Speaking from the Brain
A psychology researcher explores how children develop language skills.
A two-year-old looks carefully at two cardboard pictures of smiling bears. Then, after researcher Virginia Valian removes one smiling bear head and replaces it with a sad bear face, she asks a carefully worded question: “Which of the bears was happy?”
While Valian’s research may lack the technological excitement of genome sequencing or brain imaging, she hopes it will illuminate the nature of how we learn to communicate. By showing that young children understand the difference between “is” and “was,” Valian suggests that we might be pre-programmed with a concept of tense, a notion that ruffles some feathers in the field of language acquisition. She recently described the bear experiment as part of a cognitive psychology symposium at the City University of New York Graduate Center.
Valian speaks with an assured yet approachable tone that she uses both in working with toddlers and speaking to adults about gender equity around the country. Her 1998 book, Why So Slow? The Advancement of Women, explained how implicit ideas about gender create small differences between the sexes. These differences, she wrote, eventually accumulate to the advantage of men and disadvantage of women. Yet, although the media has focused on her book, Valian said she finds her work on language more intellectually stimulating.
Valian’s interest in psychology developed early. “I had decided to be a psychologist when I was 12 years old,” she said. She remembered being especially inspired by the film, The Snake Pit. The movie drove her to figure out why mentally ill patients were different and how she could help them, she said.
She went on to study psychology at the University of Michigan and then spent time at the Massachusetts Institute of Technology, where the field of cognitive psychology blossomed around her. After receiving her doctorate in psychology from Northeastern University in Boston in 1971, she eventually moved to New York where started the Language Acquisition Research Center at Hunter College in 1987.
While at Hunter, Valian has studied the way children learn language from several different perspectives, including non-English speakers and children learning second languages. Her work has led to more than 20 publications in peer-reviewed journals. Her data on children and tense was published in late 2006 in the journal Language Learning and Development.
Valian’s results shows that even very young children, who are just beginning to speak, have some concept of tense. Most cognitive psychologists agree that concepts such as tense form through a combination of innate knowledge and experience. While specific words such as “is” and “was” must be learned, the concepts of present and past tense might be innate, according to Ken Wexler, professor of psychology and linguistics at the Massachusetts Institute of Technology. Valian argues that, at two years old, her test subjects are less likely to pick up the concept of tense through learning.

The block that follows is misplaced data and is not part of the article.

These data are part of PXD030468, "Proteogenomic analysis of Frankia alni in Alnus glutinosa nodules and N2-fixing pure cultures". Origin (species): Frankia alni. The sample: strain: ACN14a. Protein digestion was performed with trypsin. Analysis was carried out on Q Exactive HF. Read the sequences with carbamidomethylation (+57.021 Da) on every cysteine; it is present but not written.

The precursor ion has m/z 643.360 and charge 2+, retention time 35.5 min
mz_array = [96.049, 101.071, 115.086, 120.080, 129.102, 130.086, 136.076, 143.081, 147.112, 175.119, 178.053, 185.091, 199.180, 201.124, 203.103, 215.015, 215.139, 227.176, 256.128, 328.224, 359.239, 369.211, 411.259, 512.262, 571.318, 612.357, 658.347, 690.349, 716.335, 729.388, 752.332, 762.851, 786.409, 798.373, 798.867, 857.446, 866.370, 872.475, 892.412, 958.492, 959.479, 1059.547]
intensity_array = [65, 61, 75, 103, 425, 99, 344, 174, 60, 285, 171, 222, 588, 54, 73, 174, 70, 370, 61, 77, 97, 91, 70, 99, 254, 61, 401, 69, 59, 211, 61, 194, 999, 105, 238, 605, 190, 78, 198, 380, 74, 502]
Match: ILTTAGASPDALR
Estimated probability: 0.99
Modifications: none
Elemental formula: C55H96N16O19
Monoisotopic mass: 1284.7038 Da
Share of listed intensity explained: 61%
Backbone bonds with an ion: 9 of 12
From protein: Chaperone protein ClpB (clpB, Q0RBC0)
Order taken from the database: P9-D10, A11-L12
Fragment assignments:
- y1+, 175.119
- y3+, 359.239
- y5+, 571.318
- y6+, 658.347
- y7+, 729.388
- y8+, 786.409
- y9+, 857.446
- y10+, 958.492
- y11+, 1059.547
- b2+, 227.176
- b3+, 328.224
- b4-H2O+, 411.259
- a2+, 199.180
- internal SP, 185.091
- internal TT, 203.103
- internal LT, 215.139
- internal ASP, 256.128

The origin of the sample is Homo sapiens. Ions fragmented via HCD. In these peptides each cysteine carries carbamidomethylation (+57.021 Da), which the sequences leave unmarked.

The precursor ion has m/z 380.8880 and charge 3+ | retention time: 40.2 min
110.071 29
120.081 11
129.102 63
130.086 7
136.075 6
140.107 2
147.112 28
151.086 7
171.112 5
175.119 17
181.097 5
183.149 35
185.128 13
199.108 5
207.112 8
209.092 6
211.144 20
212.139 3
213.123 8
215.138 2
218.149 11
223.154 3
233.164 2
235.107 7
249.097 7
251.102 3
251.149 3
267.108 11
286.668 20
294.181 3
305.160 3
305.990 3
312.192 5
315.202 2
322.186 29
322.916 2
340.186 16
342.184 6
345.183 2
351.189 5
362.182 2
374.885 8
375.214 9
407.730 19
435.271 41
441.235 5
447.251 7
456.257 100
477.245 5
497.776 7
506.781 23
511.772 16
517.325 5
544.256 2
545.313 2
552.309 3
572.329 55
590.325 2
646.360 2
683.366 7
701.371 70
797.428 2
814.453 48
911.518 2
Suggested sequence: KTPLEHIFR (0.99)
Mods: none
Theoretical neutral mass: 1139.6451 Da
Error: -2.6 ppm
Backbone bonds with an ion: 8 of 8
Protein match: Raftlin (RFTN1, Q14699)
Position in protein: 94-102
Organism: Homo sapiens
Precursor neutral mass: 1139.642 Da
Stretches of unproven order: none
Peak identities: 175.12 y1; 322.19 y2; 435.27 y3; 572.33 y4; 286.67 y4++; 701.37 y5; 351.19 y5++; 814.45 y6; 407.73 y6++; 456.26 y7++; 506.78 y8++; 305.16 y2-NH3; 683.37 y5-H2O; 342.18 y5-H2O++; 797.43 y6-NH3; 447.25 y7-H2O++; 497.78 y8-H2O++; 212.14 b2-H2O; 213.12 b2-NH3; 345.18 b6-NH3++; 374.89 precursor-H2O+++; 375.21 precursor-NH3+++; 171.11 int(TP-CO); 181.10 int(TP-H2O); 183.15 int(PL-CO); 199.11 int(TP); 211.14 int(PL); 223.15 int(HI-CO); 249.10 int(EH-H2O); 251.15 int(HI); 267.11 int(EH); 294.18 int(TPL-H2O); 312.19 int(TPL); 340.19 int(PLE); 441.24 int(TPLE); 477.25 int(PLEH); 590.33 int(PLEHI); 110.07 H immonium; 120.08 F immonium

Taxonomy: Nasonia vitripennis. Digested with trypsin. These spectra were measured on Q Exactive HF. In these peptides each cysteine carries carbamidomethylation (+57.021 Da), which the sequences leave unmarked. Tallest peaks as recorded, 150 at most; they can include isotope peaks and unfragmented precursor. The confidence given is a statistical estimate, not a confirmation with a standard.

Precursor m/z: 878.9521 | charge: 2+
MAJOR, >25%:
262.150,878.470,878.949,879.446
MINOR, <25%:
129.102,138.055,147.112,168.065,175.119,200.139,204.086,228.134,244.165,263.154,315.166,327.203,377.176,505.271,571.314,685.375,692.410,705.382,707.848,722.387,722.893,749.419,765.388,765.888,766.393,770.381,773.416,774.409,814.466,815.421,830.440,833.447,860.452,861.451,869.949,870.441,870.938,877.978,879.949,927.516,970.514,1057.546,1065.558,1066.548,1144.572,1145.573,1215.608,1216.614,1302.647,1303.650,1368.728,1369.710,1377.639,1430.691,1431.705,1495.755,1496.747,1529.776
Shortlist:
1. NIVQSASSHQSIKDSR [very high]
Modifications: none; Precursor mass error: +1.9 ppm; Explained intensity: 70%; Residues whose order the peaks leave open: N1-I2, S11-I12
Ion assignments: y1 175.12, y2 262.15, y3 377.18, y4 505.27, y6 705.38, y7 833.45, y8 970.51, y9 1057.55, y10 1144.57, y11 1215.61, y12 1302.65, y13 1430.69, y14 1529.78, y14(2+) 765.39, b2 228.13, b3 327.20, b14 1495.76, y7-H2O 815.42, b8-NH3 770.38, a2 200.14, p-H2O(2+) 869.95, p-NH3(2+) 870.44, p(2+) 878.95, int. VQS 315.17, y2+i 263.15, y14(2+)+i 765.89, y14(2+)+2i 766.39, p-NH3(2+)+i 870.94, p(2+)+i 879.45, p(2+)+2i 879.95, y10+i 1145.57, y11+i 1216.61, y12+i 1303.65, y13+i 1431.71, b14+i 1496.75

Previous studies have suggested that young children seemed to know something about tense, but some critics argued that the subjects could have used other language clues besides tense to give correct responses. Indeed, tense is often tangled together with other parts of language, making it difficult to decipher what subjects are actually responding to. For example, in the phrase “the door was shut,” both “was” and “shut” provide clues about how the event occurred in time. In Valian’s experiment, she managed to use phrases that relied on tense alone.
Bonnie Johnson, a language researcher at the University of Florida, called Valian’s experiment a “really amazing design” for its ability to evaluate tense unambiguously. Another researcher, Richard Weist of the State University of New York, Fredonia, agreed: “What she did is so obvious, I wish that I had thought of it,” he said via email.
But Julian Pine, a language researcher at the University of Liverpool who favors a more learning-centered model of learning, dismissed the idea that Valian’s work makes a case for innate knowledge. In an e-mail interview, he wrote that Valian “seriously over-interprets her data.” Pine claimed that because research like Valian’s does not conclusively rule out a learned model for tense, talk of innateness is premature and contains little explanatory value.
Valian said her results put pressure on Pine and his collaborators to develop a learning model that accounts for knowledge at such a young age. “I don’t know which things are innate,” she admitted, “but experiment by experiment, we’re trying to nail them down.” As part of that continuing research, Valian’s center is currently testing the ability of bilingual children to distinguish “will” from “did.”
“She’s done such important work in the study of child language,” said Johnson, reflecting on Valian’s two decades of study at the center. In 2003, Valian was named Outstanding Woman Scientist of Metropolitan New York by the New York Academy of Sciences.
Over her career, Valian has honed the skill of designing experiments for toddlers at an age that some call the terrible twos. “I have a very good feel for 2 year olds. I sometimes feel that’s the age my development was arrested,” she said laughingly.
Valian approaches her subjects with the kindness of a grandmother, explaining that “no piece of scientific information is worth a child’s tear.” Children who participate in the studies usually receive a stuffed animal as reward.
Making sure the experiments will actually work is also challenging. Valian said that some of the language tests go through more than a year of trials to determine their validity. “In my lab we don’t say ‘rocket science,’ we say ‘language acquisition – that’s really hard.’”